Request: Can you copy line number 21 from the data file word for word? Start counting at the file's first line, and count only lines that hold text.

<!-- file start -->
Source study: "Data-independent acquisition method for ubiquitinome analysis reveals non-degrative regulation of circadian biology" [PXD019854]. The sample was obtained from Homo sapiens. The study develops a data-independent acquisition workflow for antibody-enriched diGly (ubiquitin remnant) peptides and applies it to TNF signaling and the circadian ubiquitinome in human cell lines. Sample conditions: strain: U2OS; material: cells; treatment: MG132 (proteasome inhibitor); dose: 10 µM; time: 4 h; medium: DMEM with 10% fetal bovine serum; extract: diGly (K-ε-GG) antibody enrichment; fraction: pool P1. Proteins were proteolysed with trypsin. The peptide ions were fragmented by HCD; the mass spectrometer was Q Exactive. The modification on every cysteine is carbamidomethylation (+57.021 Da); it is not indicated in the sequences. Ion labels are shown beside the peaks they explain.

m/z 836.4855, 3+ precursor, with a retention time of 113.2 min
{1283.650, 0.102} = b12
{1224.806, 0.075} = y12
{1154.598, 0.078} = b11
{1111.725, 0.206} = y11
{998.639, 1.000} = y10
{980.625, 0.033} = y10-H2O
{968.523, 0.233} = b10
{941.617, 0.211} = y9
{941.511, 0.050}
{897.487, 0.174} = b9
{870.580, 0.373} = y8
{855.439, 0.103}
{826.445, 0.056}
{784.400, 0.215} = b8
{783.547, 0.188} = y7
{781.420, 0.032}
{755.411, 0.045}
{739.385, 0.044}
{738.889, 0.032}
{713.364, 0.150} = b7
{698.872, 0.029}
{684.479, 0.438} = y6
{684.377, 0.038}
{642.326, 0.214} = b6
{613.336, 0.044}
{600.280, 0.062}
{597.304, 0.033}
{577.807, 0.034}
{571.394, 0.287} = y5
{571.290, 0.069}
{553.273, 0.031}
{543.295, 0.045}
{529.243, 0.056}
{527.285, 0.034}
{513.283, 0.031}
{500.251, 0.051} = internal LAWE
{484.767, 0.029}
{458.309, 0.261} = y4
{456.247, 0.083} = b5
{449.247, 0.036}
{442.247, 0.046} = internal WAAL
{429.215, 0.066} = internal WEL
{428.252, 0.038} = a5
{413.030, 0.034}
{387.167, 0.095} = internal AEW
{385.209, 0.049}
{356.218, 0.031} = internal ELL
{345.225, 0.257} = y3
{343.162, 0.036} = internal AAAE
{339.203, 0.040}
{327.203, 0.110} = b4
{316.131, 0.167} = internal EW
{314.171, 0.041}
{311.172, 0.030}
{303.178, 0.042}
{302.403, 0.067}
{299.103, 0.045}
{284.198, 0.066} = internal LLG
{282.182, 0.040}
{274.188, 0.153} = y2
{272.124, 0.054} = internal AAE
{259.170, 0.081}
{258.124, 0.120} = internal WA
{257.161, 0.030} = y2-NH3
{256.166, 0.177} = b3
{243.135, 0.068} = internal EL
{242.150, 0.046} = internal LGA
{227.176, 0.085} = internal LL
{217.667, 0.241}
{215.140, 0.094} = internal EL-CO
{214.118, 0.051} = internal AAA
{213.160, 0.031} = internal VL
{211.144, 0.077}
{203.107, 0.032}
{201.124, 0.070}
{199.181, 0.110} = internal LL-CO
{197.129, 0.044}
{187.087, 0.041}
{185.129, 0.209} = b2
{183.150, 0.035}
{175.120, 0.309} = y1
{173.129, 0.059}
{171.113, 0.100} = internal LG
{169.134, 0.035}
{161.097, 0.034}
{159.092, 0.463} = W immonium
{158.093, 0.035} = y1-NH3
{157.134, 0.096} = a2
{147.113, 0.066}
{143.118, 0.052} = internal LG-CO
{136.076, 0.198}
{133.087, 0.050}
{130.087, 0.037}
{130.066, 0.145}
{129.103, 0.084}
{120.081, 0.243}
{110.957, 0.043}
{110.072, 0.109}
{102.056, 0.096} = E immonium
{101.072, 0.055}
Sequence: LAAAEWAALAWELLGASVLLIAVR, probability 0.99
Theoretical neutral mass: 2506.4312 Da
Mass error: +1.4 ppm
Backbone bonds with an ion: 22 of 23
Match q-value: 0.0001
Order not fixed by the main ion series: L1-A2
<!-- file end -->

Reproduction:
{738.889, 0.032}